Organizing a Capital Campaign: The Essential How-to Guide
Your organization is working on a large project; maybe it’s a new building, a renovation or another ambitious undertaking. Projects like these are complicated, and one of the most important parts of the process is determining how to pay for it.
For established nonprofits, capital campaigns are a highly effective method of fundraising for large projects, especially those that involve constructing or renovating your nonprofit’s properties.
But capital campaigns themselves can be confusing and stressful. There are plenty of capital campaign myths about the planning process, who will donate and how to ask for funds. This essential guide is designed put to rest some of these myths and to simplify the process.
When you are organizing your capital campaign, follow these six steps to ensure successful project fundraising:
- Conduct a feasibility study
- Form a team
- Finalize a goal
- Create a plan
- Conduct prospect research
- Execute your plan
Study up on some capital campaign best practices and dive into our first essential strategy.
1. Conduct a Feasibility Study.
Your first step to conduct an effective capital campaign is to ensure it is necessary for your ultimate goal and confirm that your organization is ready to take on such a project. This is done with a feasibility study.
Partner with a fundraising consultant to direct your feasibility study. Your consultant will work with your team to answer essential questions like:
- Are stakeholders interested in this project?
- Is now the best time to conduct the campaign and/or project?
- How much could we raise for the project?
- Is the organization ready for something this ambitious?
Your feasibility study is the first big step of your capital campaign. The answers to the questions above create a base knowledge upon which you will build the plan for your capital campaign.
As difficult as it may be, your organization must accept the results of the feasibility study. If it seems like it is time to move forward with the campaign, that’s great! But be prepared to hear that it may not be the right time.
If you find that it’s not the right time, don’t worry. You can always return to the capital campaign down the line after you’ve made improvements to your fundraising strategy, built capacity or stewarded more prospects for gifts.
To read more about these studies and how to get the most out of them, check out Aly Sterling Philanthropy’s in-depth feasibility studies guide!
2. Form a Team.
After your feasibility study, it’s time to establish your campaign team. This team consists of staff and volunteer leaders, and is tasked with organizing and executing the campaign according to best practices to ensure success for your organization.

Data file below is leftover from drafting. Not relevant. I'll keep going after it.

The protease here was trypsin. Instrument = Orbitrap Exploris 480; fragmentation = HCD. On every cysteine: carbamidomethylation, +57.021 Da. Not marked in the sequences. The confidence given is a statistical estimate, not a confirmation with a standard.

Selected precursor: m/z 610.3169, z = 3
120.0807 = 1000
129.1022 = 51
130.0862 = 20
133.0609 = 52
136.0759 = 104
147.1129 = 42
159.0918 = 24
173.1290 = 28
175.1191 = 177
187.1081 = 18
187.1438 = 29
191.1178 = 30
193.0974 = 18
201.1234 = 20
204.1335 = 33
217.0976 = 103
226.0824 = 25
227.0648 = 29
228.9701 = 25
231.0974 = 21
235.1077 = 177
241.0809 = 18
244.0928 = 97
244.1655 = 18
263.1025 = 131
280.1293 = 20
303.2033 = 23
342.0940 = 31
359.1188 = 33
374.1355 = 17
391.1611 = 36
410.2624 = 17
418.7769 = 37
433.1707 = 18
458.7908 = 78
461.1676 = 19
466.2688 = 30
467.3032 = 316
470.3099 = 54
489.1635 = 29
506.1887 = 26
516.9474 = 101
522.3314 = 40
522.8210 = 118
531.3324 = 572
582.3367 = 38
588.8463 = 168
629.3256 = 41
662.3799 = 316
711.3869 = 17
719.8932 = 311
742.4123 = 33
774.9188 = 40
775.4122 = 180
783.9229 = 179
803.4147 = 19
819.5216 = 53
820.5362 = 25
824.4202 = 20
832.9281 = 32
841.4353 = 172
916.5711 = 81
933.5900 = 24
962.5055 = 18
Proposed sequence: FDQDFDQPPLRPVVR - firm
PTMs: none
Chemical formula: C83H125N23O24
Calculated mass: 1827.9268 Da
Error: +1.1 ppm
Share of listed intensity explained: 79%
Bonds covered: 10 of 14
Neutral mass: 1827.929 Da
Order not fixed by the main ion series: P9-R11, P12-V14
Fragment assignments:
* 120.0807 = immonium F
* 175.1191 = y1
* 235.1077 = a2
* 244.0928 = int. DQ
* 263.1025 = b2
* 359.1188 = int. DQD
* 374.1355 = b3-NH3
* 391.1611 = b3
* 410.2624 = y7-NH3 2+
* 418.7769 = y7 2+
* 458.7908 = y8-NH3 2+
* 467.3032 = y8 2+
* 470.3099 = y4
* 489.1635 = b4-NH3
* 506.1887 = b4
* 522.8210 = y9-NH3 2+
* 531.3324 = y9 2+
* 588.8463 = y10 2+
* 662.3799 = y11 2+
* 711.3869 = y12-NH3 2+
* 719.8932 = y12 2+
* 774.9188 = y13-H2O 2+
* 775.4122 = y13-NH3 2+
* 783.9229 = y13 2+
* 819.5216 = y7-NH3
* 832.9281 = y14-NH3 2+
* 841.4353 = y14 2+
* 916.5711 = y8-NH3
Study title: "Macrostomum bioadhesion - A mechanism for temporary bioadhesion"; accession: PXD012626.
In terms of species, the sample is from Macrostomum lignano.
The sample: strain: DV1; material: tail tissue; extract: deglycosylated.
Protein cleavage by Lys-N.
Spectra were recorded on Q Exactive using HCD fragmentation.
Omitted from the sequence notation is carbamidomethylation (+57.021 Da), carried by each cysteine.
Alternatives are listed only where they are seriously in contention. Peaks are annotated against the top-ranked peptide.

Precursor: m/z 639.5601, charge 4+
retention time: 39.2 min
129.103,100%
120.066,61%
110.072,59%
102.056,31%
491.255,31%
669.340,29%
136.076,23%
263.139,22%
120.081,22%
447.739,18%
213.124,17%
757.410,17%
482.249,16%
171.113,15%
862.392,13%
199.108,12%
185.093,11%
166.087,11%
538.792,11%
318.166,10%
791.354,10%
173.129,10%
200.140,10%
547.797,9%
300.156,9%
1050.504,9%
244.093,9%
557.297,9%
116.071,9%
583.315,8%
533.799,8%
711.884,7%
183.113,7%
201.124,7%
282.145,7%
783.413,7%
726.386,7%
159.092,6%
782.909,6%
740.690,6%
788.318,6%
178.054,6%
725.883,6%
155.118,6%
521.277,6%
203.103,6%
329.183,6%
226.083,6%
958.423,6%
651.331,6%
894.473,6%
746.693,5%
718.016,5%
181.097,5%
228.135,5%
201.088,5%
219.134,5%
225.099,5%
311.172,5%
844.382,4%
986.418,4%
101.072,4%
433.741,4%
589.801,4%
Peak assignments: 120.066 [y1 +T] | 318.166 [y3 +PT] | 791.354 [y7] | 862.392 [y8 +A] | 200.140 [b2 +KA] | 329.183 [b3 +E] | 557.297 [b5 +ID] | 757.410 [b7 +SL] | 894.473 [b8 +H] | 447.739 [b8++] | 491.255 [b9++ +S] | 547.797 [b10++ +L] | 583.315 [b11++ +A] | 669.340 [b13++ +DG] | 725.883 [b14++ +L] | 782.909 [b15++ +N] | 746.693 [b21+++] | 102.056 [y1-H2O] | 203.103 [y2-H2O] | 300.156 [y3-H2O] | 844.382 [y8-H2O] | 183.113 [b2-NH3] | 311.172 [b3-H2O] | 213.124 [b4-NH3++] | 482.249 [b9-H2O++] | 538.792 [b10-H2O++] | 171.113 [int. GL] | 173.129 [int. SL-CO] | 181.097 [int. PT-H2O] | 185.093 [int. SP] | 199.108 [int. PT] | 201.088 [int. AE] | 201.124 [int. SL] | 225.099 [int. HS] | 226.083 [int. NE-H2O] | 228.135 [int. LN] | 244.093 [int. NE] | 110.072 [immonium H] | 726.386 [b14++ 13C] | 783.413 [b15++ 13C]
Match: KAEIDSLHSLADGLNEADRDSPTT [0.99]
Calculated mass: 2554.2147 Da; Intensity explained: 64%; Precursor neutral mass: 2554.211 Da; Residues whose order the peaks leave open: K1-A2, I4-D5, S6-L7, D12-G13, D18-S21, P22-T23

While everyone in your organization should find a way to get involved in the capital campaign, make sure the following people are included in key roles:
- Your capital campaign consultant. Choose a consultant who demonstrates an understanding of your organization and experience with campaigns. Solicit proposals from at least three firms, so you can compare their approaches and prices in order to make your decision.
- Leaders within your organization. Your board and organizational leadership team will participate in the campaign. Now is the time to reinforce a culture of philanthropy across the entire organization.
- Organization volunteers. Those members of your community who have volunteered with your organization are perfect partners for this project. They believe in your mission and will likely have key contacts and insights for the campaign.
- Staff members. Encourage involvement from people in every department and make sure everyone understands why the project is important. This addition ensures you receive input from all the different parts of your organization and varies the feedback you will receive.
While your core team is very important for getting the campaign up and rolling, make sure your entire staff can get involved with the campaign. Everyone should be prepared to advocate on the frontlines for your cause.
3. Finalize a Goal.
Your campaign goal is driven by the project cost and greatly influenced by the results of the feasibility study.
During your feasibility study, you received feedback from stakeholders on your proposed fundraising goal, which was based on the cost of the project and the campaign.
If your stakeholders expressed overwhelming support for the project and a willingness to give some large gifts, you’re on your way. Your consultant will summarize this information in a gift chart that shows how the majority of your funding will likely come in.
Your next step is to finalize the goal based on this feedback.
Confirm that your goal includes all project costs, and set a budget for the project.
For example, if you are building a new headquarters, you will include the costs of items such as:
- Real estate